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100--ANALYSIS: Canadian heavy crude stays weak as market waits for rail

Houston (Platts)--8 Mar 2018 556 pm EST/2256 GMT


Western Canadian heavy crude differentials have another hurdle to overcome before an expected rebound later this year: higher crude-by-rail exports seen late last year are not expected to have carried over into January and February because of bad weather and competition from other commodities.

"I think what you'll see is that volumes were flat-to-down slightly in January as volumes into and out of the holiday season looked to have slowed," said Matt Murphy, an analyst at energy-focused investment bank Tudor, Pickering, Holt & Co.

The latest data from Canada's National Energy Board show crude-by-rail volumes out of Western Canada rose 19.5% year on year to 152,151 b/d in December. Though the December figures are higher compared with the year-ago period, they are still less than the 155,655 b/d exported in March 2017 and 175,654 b/d exported in December 2014.

When differentials for Western Canadian Select at Hardisty widened to as much as the front-month NYMEX light sweet crude futures contract calendar month average (WTI CMA) minus $41.75/b in November 2013, Canadian crude-by-rail volumes exports rose to 166,570 b/d in December of that year, a 33% jump compared with December 2012. Discounts often widen to account for the more expensive rail transport.

WCS at Hardisty was heard to trade at WTI CMA minus $26.50/b Thursday, firming slightly after falling for three days. The differential for WCS at Hardisty has widened from a discount of $14/b in November, before the temporary shutdown of TransCanada's 600,000 b/d Keystone pipeline on November 16 and its restart at reduced pressure on November 28. TransCanada has declined to say how much crude is currently flowing on the pipeline, and estimates have varied widely.

"I'd say it's certainly a step in the right direction, but more is needed to clear the market," Murphy said of the higher rail volumes out of Canada in December.

The NEB is scheduled to release crude-by-rail statistic for January the week of March 26.

Canadian rail carriers struggled early this year with extreme cold and snowfall.

Oil services company Halliburton said Canadian National Railway's delays in delivering frac sand would hurt its profit in the first quarter.

CN replaced its Chief Executive Officer on March 5, and new interim CEO Jean-Jacques Ruest apologized in a statement Wednesday for not meeting the expectations of its grain customers.

"CN has experienced rapid growth across the company, with the business up 10% in 2017," Canadian National spokesman Patrick Waldron said in an email to S&P Global Platts.

"Much of that traffic growth is focused in Western Canada and that rapid growth combined with challenging winter conditions this year has presented some operational challenges and congestion on key corridors," he added.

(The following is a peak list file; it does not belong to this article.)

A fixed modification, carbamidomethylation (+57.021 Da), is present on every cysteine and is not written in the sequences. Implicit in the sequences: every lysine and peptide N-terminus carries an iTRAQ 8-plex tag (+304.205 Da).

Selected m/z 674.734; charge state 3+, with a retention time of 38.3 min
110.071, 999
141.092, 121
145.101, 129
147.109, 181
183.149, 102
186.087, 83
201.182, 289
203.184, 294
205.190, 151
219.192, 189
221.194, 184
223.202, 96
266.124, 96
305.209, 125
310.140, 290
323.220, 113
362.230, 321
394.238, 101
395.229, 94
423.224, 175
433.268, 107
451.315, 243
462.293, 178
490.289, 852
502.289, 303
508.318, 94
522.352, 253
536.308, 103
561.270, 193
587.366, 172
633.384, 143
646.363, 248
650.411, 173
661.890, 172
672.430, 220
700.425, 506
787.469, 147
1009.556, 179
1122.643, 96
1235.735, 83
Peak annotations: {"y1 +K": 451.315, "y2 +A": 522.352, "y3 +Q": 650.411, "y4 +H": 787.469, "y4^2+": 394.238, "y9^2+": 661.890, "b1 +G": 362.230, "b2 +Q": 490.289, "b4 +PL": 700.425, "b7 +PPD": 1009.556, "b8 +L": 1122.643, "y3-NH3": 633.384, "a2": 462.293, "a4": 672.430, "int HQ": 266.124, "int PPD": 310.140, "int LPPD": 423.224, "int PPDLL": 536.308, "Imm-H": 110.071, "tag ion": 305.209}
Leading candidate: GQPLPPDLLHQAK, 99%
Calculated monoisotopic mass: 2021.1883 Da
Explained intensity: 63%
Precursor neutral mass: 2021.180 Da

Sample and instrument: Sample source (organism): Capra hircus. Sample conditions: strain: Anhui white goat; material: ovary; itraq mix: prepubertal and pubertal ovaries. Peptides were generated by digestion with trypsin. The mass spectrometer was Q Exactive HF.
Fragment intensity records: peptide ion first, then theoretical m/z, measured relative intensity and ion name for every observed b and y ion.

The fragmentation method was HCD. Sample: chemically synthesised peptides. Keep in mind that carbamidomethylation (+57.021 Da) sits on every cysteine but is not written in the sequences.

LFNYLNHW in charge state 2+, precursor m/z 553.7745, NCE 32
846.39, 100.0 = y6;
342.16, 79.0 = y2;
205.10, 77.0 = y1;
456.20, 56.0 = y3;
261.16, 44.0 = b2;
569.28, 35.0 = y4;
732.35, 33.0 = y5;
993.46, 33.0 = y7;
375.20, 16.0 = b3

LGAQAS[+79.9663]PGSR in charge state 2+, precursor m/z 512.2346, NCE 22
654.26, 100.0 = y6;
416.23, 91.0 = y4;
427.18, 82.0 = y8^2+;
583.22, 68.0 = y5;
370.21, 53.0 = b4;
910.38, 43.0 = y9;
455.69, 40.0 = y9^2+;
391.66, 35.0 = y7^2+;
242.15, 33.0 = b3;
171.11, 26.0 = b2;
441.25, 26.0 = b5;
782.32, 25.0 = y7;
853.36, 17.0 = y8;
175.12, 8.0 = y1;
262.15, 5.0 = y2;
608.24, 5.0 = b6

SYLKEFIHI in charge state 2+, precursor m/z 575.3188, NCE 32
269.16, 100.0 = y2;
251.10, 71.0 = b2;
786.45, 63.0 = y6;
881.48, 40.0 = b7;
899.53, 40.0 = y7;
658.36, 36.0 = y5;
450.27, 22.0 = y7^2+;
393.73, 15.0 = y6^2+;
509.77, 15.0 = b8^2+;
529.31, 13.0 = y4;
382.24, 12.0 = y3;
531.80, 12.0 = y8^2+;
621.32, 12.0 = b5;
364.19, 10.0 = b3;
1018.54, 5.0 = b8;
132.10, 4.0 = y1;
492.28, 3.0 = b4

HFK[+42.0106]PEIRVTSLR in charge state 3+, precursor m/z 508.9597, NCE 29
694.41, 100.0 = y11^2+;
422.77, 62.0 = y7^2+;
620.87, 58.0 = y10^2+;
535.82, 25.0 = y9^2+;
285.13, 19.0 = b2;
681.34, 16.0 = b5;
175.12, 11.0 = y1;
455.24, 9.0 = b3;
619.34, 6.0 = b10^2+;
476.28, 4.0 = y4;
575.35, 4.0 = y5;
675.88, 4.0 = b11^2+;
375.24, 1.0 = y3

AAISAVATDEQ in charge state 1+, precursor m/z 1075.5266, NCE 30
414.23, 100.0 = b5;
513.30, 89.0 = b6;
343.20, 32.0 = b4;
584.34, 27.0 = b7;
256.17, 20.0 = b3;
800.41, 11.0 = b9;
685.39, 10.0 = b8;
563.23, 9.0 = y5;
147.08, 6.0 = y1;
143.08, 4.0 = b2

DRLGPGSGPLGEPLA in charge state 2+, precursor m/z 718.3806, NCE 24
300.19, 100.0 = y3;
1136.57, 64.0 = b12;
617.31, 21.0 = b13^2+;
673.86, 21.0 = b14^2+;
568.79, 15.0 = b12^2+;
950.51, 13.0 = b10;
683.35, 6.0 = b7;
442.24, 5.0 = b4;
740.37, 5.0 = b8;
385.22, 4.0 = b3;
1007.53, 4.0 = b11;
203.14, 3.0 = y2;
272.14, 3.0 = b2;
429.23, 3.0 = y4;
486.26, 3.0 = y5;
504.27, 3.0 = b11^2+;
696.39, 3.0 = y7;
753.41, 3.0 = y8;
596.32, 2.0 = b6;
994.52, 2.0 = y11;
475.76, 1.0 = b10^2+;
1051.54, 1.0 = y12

Waldron said the company has taken steps to meet its customers' needs including, "adding 100 additional short-term leased locomotives and hiring 400 new conductors in the first three months of the year."

CN competitor Canadian Pacific has expressed less enthusiasm for shipping crude in general.

CP President and CEO Keith Creel said during an earnings call in January that the company is not interested in partnering with companies that ship only crude and prefers contracts with more diversified firms.

Producers are counting on increased rail shipments to clear the glut of crude that has accumulated in Alberta. More Canadian crude will likely moved by rail to the US by the middle of the year, which should take pressure off WCS crude prices, Alex Pourbaix, president and CEO of Cenovus Energy, said earlier this week.

The current imbalance in takeaway capacity is "relatively small," he said on the sidelines of the CERAWeek by IHS Markit conference.

"We are not talking millions of barrels," Pourbaix said. "[But] a very, very small imbalance in takeaway capacity can drive really wide differentials."

There is "probably 300,000 b/d plus of rail loading capacity that is presently idle [in Alberta]," Pourbaix said. "So just getting a fraction of that rail loading capacity moving should significantly mitigate the wide differentials we are seeing."

Tudor, Pickering, Holt analyst Murphy said he expects crude-by-rail volumes out of Canada to be down marginally in January with February volumes up marginally from December.

"I think what's important is that it looks like it's remained in pretty much the same ballpark on our estimates (150-170,000 b/d) when industry needs it to be picking up in a big way," Murphy said in an email. "This is really why we think differentials have remained as wide as they have."

Tudor, Pickering, Holt last week revised its price forecast for WCS at Hardisty, saying it is likely to trade at a discount of $19-$20/b to the WTI CMA at the end of 2018 rather than dip down to a range around minus $18/b in the second half as previously forecast.

"While we don't believe a $25/b (discount) reflects a normal market, we think calls for $15/b differentials don't reflect how the market has shifted," Murphy said in the report.

--Pat Harrington, patrick.harrington@spglobal.com

--Edited by Keiron Greenhalgh, keiron.greenhalgh@spglobal.com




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